21 May 2019
28 May 2019
4 June 2019
11 June 2019
The Buddhist tradition has created and passed down the world’s oldest and largest body of mythological literature, yet its value is rarely appreciated. Mythologycreates meaning by situating a people in the story of the world. Buddhist mythology teaches us how Buddhist people over the years have struggled to reconcile the pure and exalted teachings of the Buddha with their messy and imperfect lives. These are the stories that don’t make it into the “proper” doctrines: stories of women, of loss, of the dispossessed, of redemption in the most unlikely places. This course draws on multiple modern interpretations of myth to illuminate Buddhist stories, arguing that mythology deserves a central place in our understanding of how we, as people inspired by the Buddha’s teachings, can learn from those who have come before. Bhante Sujato, the respected teacher and scholar of early Buddhism, will lead the course, which runs for four two-hour evening sessions over four weeks.
Bhante Sujato is an Australian Theravanda Buddhist monk ordained in a monastery in Chieng Mai in Thailand during the 1990s. He played in a successful rock band called Martha’s Vineyard for many years before he joined an intensive Buddhist retreat in Thailand which introduced him to the Buddha’s teachings.
Besides spending 3 years in the Bodhinyana monastery with Ajahn Brahm, he also spent several years in remote hermitages and caves in Thailand in Malaysia.
Bhante Sujato has taught the Dhamma and meditation to a varied audience in Australia and internationally such as Malaysia, Singapore, Indonesia, The USA, Germany, Norway, India, Hongkong, Taiwan, Sri Lanka and many others, and has spoken at several major international Buddhist conferences and events. He also helped to establish the Santi Forest Monastery in Bundanoon, where he was the abbot for many years.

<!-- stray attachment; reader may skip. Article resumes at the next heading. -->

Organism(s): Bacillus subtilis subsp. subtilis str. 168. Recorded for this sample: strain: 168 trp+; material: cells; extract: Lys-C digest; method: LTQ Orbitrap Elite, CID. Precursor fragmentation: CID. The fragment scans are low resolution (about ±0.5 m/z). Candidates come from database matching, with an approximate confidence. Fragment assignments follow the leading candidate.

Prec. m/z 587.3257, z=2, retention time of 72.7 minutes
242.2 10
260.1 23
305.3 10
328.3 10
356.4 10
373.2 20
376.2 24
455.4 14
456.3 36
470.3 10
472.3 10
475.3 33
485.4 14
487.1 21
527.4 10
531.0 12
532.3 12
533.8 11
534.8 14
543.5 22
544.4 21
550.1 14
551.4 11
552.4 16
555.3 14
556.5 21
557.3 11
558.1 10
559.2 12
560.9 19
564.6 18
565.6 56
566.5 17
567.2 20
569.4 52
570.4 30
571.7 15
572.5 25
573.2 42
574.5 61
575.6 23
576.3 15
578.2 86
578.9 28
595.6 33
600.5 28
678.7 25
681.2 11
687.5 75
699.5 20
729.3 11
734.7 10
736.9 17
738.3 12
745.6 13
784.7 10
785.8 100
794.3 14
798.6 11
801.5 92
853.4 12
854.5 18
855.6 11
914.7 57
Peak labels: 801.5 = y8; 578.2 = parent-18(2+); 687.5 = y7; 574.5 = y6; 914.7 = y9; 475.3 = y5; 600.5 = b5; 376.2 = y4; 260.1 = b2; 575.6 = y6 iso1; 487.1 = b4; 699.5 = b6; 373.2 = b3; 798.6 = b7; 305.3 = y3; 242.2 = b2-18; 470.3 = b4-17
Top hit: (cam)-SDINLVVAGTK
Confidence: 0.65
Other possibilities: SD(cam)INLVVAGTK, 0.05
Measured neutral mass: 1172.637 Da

Bhante Sujato has become well known for his articulate support for the fully ordained Bhikkhuni lineage. A special field of interest is the role of women in Buddhism and particularly the revival of the Bhikkhuni order within the Theravada tradition. As well as being a meditator and teacher, Bhante Sujato is a scholar of early Buddhism, with several books and essays of original and often groundbreaking research. He contributes to Buddhism in Australia through a wide variety of forums and organisations, including the Australian Sangha Association, Federation of Australian Buddhist Councils, Australia Partnership of Religious Organisations, Australian Association of Buddhist Councillors and Psychotherapists, Australian Association of Buddhist Studies, and Australian Religious Response to Climate Change.
Bhante Sujato is also the founder of SuttaCentral.net.
All Sessions by Donation (Dana) to the Buddhist Library. All donations to the Buddhist Library of $2 and over are tax deductible.
Dana is the traditional practice of generosity, the extending of one’s goodwill, which is fundamental to Buddhism and other spiritual traditions. The instructions and guidance for this course are offered without requesting a fee and it is up to individuals to determine the amount of dana they would like to offer. It can sometimes be easy to become confused when we are new to this and we wonder “how much should I give?” This is a relevant question in the material economy but an appropriate dana cannot be prescribed but requires sensitivity to its intent and awareness of the costs and expenses associated with organising a course.